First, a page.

Being online has been the main avenue that I have to get my brand out there. I’m starting out with very limited capital. Social media has definitely been the best way to get my name out there. Most of my followers seem to be people that are either craft beer connoisseurs or they’re curious about craft beer or they’re interested in small businesses and seeing small businesses growing, or they’re interested in the whole Afrofuturism take that my brand is going with.
Why did you choose Afrofuturism for your brand?
I’ve always been into music and art and poetry. One of my influences, and the reason I named my company Spaceway is this guy Sun Ra who was a musician, composer, poet. And he’s kind of given the credit of being the godfather and patron saint of Afrofuturism philosophy.
Afrofuturism depicts pop culture images of black and brown people — people that aren’t typically seen in those pop culture images — in the future as leaders in those spaces. He had a song called when we traveled to spaceways from planet to planet. And in this industry, brewing, you don’t see a lot of black and brown people as leading characters. People are now starting to talk about inclusion and diversity in this industry, so I just thought it just went perfectly together, the name Spaceway and the whole philosophy of Afrofuturism.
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What did you learn in 2020 that you want to carry with you in 2021?
I think 2020 for me was more of a just a reminder, a kind of a reinforcement of stuff that I had already been believing and knowing, but just kind of took for granted, like the importance of family and friends and being around people. Like even people that I don’t know. I actually missed that. I didn’t think I would ever, but now I’m just wanting the option to go and do things.
Where do you want to take Spaceway Brewing in 2021?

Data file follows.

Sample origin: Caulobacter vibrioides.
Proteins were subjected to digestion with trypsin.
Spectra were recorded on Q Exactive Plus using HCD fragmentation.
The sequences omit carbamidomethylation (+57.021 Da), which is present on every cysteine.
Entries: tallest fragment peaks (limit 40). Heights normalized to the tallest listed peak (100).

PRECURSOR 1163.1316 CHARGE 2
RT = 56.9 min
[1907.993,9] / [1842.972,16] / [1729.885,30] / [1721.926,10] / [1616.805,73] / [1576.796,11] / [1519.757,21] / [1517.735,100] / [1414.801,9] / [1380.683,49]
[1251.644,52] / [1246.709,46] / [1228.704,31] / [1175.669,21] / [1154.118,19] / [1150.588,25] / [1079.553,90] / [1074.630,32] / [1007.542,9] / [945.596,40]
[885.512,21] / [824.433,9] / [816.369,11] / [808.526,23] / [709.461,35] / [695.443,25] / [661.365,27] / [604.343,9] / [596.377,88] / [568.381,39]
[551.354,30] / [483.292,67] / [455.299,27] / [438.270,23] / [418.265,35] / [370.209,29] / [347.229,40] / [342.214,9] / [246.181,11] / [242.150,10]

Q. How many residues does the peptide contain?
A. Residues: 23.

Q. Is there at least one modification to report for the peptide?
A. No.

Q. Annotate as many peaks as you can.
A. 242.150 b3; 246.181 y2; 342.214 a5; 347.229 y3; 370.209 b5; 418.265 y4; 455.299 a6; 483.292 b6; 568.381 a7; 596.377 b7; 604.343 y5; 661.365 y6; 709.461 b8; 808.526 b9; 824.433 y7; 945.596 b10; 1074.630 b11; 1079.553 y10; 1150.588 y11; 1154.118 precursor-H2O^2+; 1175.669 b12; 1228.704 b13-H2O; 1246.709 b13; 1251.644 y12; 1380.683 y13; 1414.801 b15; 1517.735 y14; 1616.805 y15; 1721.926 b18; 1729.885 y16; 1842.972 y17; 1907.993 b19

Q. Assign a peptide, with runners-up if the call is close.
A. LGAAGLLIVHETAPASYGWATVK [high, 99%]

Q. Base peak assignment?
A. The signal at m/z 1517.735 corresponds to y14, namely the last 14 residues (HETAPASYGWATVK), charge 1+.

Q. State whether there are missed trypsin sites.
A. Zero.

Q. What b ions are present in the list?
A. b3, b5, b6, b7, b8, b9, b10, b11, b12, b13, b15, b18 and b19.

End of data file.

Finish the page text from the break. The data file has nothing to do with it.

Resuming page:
I’m trying to catch up to the things that I had planned to do in 2020, like I plan to start an internship or an apprenticeship program to raise more awareness of brewing. I want to see more people that look like me, black and brown women and men from the community, into brewing. And I’m also looking to open a new location.
Let’s shift gears into some quick response questions.
Right now, I don’t really eat breakfast. Usually I’ll grab some juice or a smoothie or something.
Cats or dogs?
That’s hard, because I want a dog, but I can’t right now, so I think a cat will be a bit more responsible because cats don’t need as much attention.
Car, bus, bike, walk?
I walk if possible, but I’m in North Carolina, so car.
Where do you get your news?
I read the local news every day. And then I read the Daily Beast, The Atlantic, Democracy Now. I get everything off the internet.
What’s an internet gem that you’d like to share?
There’s a site that I like. It’s like pop culture news but old stuff. It’s called dangerousminds.net. There’s political news and entertainment and pop culture stuff from back in the day.
What woman (or women) inspires you right now?
Any woman who’s got a thing that she wants to do, and she’s doing it or attempting to do it, in spite of the obstacles or doubts or BS that might be in her way.
What’s something about yourself that people would be surprised to know?
I went back to the question about did I ever think I’d be a brewer when I was a kid, and you know when I was a kid, I wanted to make video games for a living. I’ve got the computer science degree, but I suck at programming. I’m not as much of a gamer as I used to be. Once I got into brewing, it kind of took over that hobby.
This year for Women’s History Month, Mozilla is talking to women business owners who created online businesses or adapted their online businesses during the pandemic. A year after the United States went into lockdown, Mozilla spoke to the women behind five businesses on the celebrations and challenges of having an online business in 2020. Check back each Monday in March for a new interview.
This interview has been edited for length and clarity.